Once the war was underway, the Confederates had many initial successes in the Eastern Theater. This was not the case in the West. In the first few months of 1862, Confederate forces were driven out of the officially neutral Missouri as a result of the Battle of Pea Ridge, Arkansas. Mark Twain described his own participation in the war in the West, in a very tongue-in-cheek manner, in “The Private History of a Campaign That Failed.” “It seemed to me that I was not rightly equipped for this awful business,” he said. “I resolved to retire from this avocation of sham soldiership while I could still save some remnant of my self-respect.” Union forces occupied first Nashville, then Memphis and New Orleans, giving them control of most of the Mississippi River by summer. The only major point along the river remaining in Confederate hands was the heavily-fortified Vicksburg, and that fell the following year. Union generals U. S. Grant and William T. Sherman followed up their Western successes by taking active –and very successful –roles in the final stages of the war in the East.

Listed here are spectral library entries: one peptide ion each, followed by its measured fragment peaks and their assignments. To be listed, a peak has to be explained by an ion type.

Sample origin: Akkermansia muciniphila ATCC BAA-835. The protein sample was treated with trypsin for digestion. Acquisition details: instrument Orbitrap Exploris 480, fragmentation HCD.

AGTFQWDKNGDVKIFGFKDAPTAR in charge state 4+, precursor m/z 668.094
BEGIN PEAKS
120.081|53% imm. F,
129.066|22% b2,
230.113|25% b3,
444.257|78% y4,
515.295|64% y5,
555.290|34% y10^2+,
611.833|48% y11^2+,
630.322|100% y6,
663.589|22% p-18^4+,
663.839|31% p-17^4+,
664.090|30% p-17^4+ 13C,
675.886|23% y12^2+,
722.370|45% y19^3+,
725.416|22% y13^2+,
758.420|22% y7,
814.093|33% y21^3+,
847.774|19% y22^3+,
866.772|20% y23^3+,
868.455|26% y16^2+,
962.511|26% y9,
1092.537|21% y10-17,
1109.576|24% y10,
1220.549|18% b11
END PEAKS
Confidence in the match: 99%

As soon as the war was over, people from all walks of life began to ask the apparently simple question: Why did the North defeat the South? It is a question that historians are still asking, and several theories have been advanced –none of them settling the issue. “A definitive answer is not possible,” James McPherson wrote. “That will not stop us from trying to come up with one, though –nor should it. If definitive truth were possible in history, historians would soon have nothing left to write about.”2 Some Southerners, in the immediate aftermath of the war, blamed the outcome on the ineffective administration of Jefferson Davis. Others blamed the superior numbers and resources of the North –still the most common explanation for the average citizen. Historians, however, are aware that numerically superior invading armies have sometimes been effectively resisted by a determined populace, from the American Revolution to Vietnam and beyond. Some would argue that Grant and Sherman’s revolutionary approach to warfare –a total war waged on civilian infrastructure as well as on opposing armies –dispirited Southerners. Mark Neely has argued that the Union approach was not true “total war” (as opposed to World War II, for example), because there was no concerted effort to kill enemy civilians. This point has been conceded by recent historians, such as Charles Royster and Mark Grimsley, who have referred to the conflict –in their respective book titles –as The Destructive War and The Hard Hand of War. McPherson has argued that the South lost will –and the North gained it –due to a series of military turning points which had by no means been inevitable. The South lost, in other words, because the North beat them –fundamentally a military rather than a psychological or cultural basis for victory. Confederate losses at Vicksburg –bifurcating the Confederacy –and Gettysburg, within days of each other in July, 1863, would be the major turning point according to this thesis.3 Others have argued that the North did not win, per sé, but that the South lost –due to a lack or loss of will for reasons other than battlefield defeat. Perhaps this was due to a weaker sense of nationalism in the Confederacy than in the Union, or because the more religious Southerners believed –when the war started going badly –that God had abandoned them. Kenneth Stampp suggested that Southerners may have actually felt guilty about slavery, and therefore their hearts just were not in the fight.4 Regardless of the reasons, the outcome was the same: as Twain himself wrote in The Gilded Age, the war had “uprooted institutions that were centuries old, changed the politics of a people, transformed the social life of half the country.”